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Saturday, October 29, 2022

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The Winsted Wildman

The Winsted Wildman is one name given to the bigfoot population that has been reported in Litchfield County in Northern Connecticut.

A general description given states it has a thin coat of blond or light-brown hair which is unlike the usual reported coats of other bigfoots. He is reported to typically avoid contact with people, staying in wooded areas near water. Cars parked in "lover's lanes" have called in reports of the creature watching them and then fleeing with a series of yelps and whoops.

The original story of Winsted Wildman started back in 1895.

The August 27th Winsted Evening Citizen and the August 28th Winsted Herald reported that town selectman Riley Smith was startled while picking berries when "a large man, stark naked, and covered with hair all over his body, ran out of a clump of bushes".

Mr. Smith and his bulldog, Ned, were paralyzed with fear when the creature showed himself. In  a later interview, he added more details. He further described the creature as "a wild, hairy man of the woods, six feet in height". "The man's hair was black and hung down long on his shoulders, and that his body was thickly covered with black hair.  The man was remarkably agile, and to all appearance was a muscular, brawny man, a man against whom any ordinary man would stand little chance".

The Wildman was seen by several others during the next few weeks with matching descriptions.

George Hoskins claimed the Wildman stole two chickens from his hen house. Then two New York women said they saw a large strange animal standing on its hind legs. They suggested it was possibly an escaped gorilla from a circus.

Jim Maddrah boasted that he had taken a photograph of the Wildman but when seen the picture seemed to be a "normal" man who just happened to have a magnificent head of hair. His body appeared to be hair free. When questioned about it, Mr. Maddrah claimed the camera had been so startled by the Wildman that "it couldn't see straight".

The local chief of police, Steve Wheeler, upon sighting the creature gave chase to it only to lose it in a nearby swamp.

The Winsted Herald finally suggested the Wildman was Arthur Beckwith, an escaped mental patient from Litchfield Sanitarium. The story was never confirmed.

Some investigators said they felt the editor of the newspaper made up the entire story just to increase his newspaper's sales. It has also been said to have been a hoax carried on by a young reporter, Lou Stone, for the Winston Evening Citizen.

Stories of sightings began to taper off and soon the Winsted Wildman was forgotten. Frank L. Wentworth chronicled the story in his book "The Winsted Wildman and other tales".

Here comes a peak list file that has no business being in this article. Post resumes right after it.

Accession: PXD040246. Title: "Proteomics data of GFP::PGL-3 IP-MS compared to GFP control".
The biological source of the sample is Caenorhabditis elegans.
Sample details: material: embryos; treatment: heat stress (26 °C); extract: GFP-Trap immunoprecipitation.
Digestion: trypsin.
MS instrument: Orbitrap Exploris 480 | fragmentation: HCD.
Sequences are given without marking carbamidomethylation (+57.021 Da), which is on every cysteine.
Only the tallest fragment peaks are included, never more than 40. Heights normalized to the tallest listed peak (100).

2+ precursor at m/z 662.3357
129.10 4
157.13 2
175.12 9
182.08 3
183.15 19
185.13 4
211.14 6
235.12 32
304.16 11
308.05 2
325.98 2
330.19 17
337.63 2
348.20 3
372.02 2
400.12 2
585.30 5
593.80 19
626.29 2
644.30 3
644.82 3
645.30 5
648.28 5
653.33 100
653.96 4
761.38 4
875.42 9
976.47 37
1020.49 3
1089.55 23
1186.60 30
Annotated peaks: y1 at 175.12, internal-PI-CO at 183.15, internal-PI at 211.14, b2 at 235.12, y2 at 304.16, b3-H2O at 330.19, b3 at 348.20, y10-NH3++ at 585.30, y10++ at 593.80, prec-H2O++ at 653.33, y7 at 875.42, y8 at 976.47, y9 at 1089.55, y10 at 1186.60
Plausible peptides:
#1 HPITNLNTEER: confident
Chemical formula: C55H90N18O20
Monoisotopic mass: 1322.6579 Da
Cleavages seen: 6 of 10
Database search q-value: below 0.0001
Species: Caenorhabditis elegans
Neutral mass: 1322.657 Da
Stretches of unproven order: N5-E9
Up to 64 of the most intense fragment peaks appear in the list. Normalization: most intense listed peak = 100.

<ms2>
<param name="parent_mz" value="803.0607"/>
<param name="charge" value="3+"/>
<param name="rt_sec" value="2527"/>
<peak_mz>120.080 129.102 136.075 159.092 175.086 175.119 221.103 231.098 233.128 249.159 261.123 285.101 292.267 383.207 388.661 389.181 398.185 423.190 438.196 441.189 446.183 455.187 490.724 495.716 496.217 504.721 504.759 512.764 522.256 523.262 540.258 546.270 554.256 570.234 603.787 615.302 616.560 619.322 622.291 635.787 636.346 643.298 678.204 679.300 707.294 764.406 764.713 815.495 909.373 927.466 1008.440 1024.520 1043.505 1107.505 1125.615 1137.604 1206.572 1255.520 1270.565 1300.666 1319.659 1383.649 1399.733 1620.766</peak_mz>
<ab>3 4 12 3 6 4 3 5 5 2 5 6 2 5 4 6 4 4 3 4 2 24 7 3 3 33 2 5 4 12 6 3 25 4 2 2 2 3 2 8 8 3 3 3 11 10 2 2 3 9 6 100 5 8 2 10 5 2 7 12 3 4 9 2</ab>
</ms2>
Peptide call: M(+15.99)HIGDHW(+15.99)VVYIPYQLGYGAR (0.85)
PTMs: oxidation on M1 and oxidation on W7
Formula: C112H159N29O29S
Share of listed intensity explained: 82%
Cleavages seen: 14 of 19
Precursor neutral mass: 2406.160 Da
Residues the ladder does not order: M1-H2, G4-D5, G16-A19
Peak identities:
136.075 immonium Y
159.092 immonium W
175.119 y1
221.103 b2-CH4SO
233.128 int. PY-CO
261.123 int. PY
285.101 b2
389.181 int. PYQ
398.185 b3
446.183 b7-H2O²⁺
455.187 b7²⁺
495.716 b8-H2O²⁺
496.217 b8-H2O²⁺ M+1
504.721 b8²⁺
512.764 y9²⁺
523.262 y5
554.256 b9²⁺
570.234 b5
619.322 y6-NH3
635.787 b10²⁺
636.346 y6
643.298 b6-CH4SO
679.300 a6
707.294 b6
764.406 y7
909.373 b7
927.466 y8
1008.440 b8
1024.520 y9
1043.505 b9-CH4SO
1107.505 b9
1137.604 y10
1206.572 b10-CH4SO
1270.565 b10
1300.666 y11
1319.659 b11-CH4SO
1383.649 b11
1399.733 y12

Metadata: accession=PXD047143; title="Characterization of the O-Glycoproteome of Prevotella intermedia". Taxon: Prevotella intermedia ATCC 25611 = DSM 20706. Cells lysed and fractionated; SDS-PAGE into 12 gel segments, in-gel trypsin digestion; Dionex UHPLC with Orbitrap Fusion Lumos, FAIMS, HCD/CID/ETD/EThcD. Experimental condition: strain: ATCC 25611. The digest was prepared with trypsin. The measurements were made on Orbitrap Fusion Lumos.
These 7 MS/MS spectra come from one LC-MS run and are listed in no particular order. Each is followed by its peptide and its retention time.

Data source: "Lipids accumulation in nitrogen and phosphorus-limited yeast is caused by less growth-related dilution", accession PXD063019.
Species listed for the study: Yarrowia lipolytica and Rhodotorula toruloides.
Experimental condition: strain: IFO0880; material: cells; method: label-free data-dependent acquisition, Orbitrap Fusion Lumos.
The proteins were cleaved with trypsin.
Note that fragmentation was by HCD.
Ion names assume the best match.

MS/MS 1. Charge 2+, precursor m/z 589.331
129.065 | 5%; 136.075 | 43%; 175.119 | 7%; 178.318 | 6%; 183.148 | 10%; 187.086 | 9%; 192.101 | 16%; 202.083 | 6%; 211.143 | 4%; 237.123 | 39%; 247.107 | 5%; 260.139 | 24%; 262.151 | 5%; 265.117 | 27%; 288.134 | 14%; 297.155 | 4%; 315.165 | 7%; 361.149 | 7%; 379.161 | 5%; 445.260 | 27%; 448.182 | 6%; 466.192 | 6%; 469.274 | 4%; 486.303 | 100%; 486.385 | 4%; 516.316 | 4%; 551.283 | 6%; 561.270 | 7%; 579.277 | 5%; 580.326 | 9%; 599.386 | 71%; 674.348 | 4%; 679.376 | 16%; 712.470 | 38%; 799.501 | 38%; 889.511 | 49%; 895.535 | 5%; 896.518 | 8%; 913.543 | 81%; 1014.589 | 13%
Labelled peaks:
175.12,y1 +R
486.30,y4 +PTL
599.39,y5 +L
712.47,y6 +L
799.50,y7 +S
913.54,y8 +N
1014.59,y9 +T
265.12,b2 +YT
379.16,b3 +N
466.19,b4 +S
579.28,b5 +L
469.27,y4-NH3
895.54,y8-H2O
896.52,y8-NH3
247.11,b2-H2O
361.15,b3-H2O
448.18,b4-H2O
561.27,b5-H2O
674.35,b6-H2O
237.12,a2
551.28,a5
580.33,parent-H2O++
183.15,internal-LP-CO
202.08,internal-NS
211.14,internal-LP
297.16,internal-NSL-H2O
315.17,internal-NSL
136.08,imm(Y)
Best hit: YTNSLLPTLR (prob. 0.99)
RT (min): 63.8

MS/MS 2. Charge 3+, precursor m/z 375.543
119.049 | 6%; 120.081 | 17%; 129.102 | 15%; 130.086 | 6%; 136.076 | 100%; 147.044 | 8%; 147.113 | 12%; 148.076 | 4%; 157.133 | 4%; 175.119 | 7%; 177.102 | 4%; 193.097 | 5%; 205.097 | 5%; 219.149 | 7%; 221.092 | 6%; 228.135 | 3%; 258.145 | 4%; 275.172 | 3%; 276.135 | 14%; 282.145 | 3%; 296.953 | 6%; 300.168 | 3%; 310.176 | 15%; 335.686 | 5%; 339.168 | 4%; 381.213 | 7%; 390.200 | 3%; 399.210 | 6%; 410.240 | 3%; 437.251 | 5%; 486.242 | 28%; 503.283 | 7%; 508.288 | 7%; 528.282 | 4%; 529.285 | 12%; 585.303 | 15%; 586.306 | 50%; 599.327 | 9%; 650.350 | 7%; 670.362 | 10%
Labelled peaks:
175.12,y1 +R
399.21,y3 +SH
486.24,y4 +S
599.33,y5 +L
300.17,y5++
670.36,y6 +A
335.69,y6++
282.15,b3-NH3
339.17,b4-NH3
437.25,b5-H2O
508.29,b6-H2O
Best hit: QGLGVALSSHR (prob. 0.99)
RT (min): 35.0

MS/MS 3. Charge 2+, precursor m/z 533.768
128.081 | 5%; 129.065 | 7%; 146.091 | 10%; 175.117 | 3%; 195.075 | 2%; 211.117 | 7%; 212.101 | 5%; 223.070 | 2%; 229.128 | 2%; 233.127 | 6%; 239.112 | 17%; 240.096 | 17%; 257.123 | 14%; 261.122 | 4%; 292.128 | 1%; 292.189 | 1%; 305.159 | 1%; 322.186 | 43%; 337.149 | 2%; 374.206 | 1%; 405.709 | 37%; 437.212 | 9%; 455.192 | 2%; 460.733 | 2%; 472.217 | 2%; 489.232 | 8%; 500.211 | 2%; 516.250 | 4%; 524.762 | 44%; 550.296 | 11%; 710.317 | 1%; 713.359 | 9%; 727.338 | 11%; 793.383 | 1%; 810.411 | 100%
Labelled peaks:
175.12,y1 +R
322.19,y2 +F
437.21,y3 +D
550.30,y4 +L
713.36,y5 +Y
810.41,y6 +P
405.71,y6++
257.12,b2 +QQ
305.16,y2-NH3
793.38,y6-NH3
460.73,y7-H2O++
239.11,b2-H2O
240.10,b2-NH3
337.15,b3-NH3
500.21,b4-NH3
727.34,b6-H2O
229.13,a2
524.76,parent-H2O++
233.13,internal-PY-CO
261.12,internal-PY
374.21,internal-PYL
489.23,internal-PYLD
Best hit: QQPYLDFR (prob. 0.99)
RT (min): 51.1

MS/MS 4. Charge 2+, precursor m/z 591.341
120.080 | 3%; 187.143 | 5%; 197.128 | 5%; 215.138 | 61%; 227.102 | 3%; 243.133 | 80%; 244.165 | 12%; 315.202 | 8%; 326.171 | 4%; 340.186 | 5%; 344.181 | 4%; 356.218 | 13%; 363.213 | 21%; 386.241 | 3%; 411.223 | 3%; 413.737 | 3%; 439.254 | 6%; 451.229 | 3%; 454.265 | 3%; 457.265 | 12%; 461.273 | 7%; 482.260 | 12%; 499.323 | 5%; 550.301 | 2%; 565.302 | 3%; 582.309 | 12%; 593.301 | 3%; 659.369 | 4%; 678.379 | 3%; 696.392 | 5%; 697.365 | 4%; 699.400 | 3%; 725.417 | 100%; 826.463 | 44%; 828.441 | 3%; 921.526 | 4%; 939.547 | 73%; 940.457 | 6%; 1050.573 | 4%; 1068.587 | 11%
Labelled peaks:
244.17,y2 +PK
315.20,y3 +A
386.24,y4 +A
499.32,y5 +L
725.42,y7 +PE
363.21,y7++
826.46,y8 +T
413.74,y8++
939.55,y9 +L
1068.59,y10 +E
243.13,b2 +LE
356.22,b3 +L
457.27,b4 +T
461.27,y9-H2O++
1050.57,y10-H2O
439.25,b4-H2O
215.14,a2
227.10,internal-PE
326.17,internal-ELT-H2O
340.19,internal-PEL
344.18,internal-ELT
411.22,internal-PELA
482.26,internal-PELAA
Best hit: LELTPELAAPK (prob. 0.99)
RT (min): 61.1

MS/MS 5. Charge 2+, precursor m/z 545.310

However, decades later more stories came to light.

In late July 1972, the Hartford Courant ran a story on a "strange, man-like creature." Two young men near Crystal Lake Reservoir claimed to see a figure "about eight feet tall and covered with hair" near a barn on Winchester Road. It was walking upright and finally disappeared into the woods. Several people suggested that they may have seen a bear. They replied, "It was no bear".

Then in September of 1974, couples parked at the Rugg Brook Reservoir were being frightened by a "six-foot, 300-pound creature covered with dark-colored hair". When the police and others investigated, they were unable to find tracks or any other evidence.

Although some claim that there have been no further reports of the Winsted Wildman, other bigfoot encounters have been reported through the years for Litchfield County. Even the BFRO lists five sightings for the county dating from November 1968 through the Winter of 2015. It can be assumed that there have been other sightings not chronicled in that database.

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sources: Monster Spotter's Guide to North America, by Scott Francis; Winsted Wildman by Ray Bendici / Damned Connecticut / damnedct.com; The CT files: the Legend of the Winsted Wildman by Ray Bendici / Connecticut Magazine / connecticutmag.com; Winsted Wildman by hoaxes.org.


"I'll spark the thought; what you do with it is up to you."
 "Those that know, need no further proof. Those that don't, should not demand it from others, but seek it for themselves."

This Post By TCC Team Member Nancy Marietta. Nancy has had a lifelong interest in the paranormal and cryptids. Nancy is also a published author and her book, The Price of war, has been met with great reviews.

[Please Note: Sadly Nancy passed away at the first of January, 2022. We will continue to honor her and her research by sharing her work. RIP Nancy. -Thomas]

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